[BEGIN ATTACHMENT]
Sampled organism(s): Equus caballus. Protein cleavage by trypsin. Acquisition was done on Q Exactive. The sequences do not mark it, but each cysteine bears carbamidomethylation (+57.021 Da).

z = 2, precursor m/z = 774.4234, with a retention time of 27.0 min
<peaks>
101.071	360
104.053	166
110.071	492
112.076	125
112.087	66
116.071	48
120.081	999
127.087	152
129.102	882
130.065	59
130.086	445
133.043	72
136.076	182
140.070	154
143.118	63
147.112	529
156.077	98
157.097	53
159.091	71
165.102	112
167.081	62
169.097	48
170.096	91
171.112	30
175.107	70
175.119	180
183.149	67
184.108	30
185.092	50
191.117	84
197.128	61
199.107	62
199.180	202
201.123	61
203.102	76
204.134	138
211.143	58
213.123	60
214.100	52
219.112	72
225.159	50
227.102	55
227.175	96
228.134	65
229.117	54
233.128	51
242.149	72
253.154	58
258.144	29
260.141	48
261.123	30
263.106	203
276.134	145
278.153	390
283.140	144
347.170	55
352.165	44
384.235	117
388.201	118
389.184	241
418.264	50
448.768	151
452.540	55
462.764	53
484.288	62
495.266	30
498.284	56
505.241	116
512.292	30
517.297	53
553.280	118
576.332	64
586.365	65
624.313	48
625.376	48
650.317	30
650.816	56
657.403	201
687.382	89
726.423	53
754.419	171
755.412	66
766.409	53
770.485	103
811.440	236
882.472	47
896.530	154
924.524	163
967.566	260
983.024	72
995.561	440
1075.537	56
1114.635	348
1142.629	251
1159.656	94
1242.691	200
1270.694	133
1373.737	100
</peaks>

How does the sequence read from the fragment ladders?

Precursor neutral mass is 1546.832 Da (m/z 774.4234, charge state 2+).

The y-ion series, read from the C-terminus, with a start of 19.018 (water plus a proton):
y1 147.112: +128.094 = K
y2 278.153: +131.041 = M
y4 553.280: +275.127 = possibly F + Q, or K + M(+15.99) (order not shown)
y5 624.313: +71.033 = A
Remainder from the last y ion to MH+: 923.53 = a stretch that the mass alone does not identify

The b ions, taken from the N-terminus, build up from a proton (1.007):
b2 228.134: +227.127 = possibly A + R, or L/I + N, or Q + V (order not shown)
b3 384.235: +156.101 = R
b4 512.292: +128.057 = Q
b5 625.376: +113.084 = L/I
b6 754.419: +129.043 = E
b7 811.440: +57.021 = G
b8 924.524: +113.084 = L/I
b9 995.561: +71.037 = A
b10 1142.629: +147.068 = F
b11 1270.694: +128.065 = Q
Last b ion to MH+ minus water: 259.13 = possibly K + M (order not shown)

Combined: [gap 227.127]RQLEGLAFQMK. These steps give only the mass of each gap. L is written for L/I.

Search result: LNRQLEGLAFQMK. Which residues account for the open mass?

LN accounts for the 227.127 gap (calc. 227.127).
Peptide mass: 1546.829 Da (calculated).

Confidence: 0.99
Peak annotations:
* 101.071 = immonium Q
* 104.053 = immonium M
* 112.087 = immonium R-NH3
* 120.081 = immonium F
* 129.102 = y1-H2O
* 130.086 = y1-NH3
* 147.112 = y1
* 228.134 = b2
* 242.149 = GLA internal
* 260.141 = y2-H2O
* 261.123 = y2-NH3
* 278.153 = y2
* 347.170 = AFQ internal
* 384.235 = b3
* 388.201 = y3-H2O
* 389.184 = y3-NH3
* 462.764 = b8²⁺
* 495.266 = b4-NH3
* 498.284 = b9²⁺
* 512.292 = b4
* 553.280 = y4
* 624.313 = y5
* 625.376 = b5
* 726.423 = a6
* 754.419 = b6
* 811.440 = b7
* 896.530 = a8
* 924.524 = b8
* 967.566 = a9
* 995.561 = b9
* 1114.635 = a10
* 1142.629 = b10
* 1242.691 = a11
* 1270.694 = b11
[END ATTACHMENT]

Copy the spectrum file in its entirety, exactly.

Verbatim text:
Sampled organism(s): Equus caballus. Protein cleavage by trypsin. Acquisition was done on Q Exactive. The sequences do not mark it, but each cysteine bears carbamidomethylation (+57.021 Da).

z = 2, precursor m/z = 774.4234, with a retention time of 27.0 min
<peaks>
101.071	360
104.053	166
110.071	492
112.076	125
112.087	66
116.071	48
120.081	999
127.087	152
129.102	882
130.065	59
130.086	445
133.043	72
136.076	182
140.070	154
143.118	63
147.112	529
156.077	98
157.097	53
159.091	71
165.102	112
167.081	62
169.097	48
170.096	91
171.112	30
175.107	70
175.119	180
183.149	67
184.108	30
185.092	50
191.117	84
197.128	61
199.107	62
199.180	202
201.123	61
203.102	76
204.134	138
211.143	58
213.123	60
214.100	52
219.112	72
225.159	50
227.102	55
227.175	96
228.134	65
229.117	54
233.128	51
242.149	72
253.154	58
258.144	29
260.141	48
261.123	30
263.106	203
276.134	145
278.153	390
283.140	144
347.170	55
352.165	44
384.235	117
388.201	118
389.184	241
418.264	50
448.768	151
452.540	55
462.764	53
484.288	62
495.266	30
498.284	56
505.241	116
512.292	30
517.297	53
553.280	118
576.332	64
586.365	65
624.313	48
625.376	48
650.317	30
650.816	56
657.403	201
687.382	89
726.423	53
754.419	171
755.412	66
766.409	53
770.485	103
811.440	236
882.472	47
896.530	154
924.524	163
967.566	260
983.024	72
995.561	440
1075.537	56
1114.635	348
1142.629	251
1159.656	94
1242.691	200
1270.694	133
1373.737	100
</peaks>

How does the sequence read from the fragment ladders?

Precursor neutral mass is 1546.832 Da (m/z 774.4234, charge state 2+).

The y-ion series, read from the C-terminus, with a start of 19.018 (water plus a proton):
y1 147.112: +128.094 = K
y2 278.153: +131.041 = M
y4 553.280: +275.127 = possibly F + Q, or K + M(+15.99) (order not shown)
y5 624.313: +71.033 = A
Remainder from the last y ion to MH+: 923.53 = a stretch that the mass alone does not identify

The b ions, taken from the N-terminus, build up from a proton (1.007):
b2 228.134: +227.127 = possibly A + R, or L/I + N, or Q + V (order not shown)
b3 384.235: +156.101 = R
b4 512.292: +128.057 = Q
b5 625.376: +113.084 = L/I
b6 754.419: +129.043 = E
b7 811.440: +57.021 = G
b8 924.524: +113.084 = L/I
b9 995.561: +71.037 = A
b10 1142.629: +147.068 = F
b11 1270.694: +128.065 = Q
Last b ion to MH+ minus water: 259.13 = possibly K + M (order not shown)

Combined: [gap 227.127]RQLEGLAFQMK. These steps give only the mass of each gap. L is written for L/I.

Search result: LNRQLEGLAFQMK. Which residues account for the open mass?

LN accounts for the 227.127 gap (calc. 227.127).
Peptide mass: 1546.829 Da (calculated).

Confidence: 0.99
Peak annotations:
* 101.071 = immonium Q
* 104.053 = immonium M
* 112.087 = immonium R-NH3
* 120.081 = immonium F
* 129.102 = y1-H2O
* 130.086 = y1-NH3
* 147.112 = y1
* 228.134 = b2
* 242.149 = GLA internal
* 260.141 = y2-H2O
* 261.123 = y2-NH3
* 278.153 = y2
* 347.170 = AFQ internal
* 384.235 = b3
* 388.201 = y3-H2O
* 389.184 = y3-NH3
* 462.764 = b8²⁺
* 495.266 = b4-NH3
* 498.284 = b9²⁺
* 512.292 = b4
* 553.280 = y4
* 624.313 = y5
* 625.376 = b5
* 726.423 = a6
* 754.419 = b6
* 811.440 = b7
* 896.530 = a8
* 924.524 = b8
* 967.566 = a9
* 995.561 = b9
* 1114.635 = a10
* 1142.629 = b10
* 1242.691 = a11
* 1270.694 = b11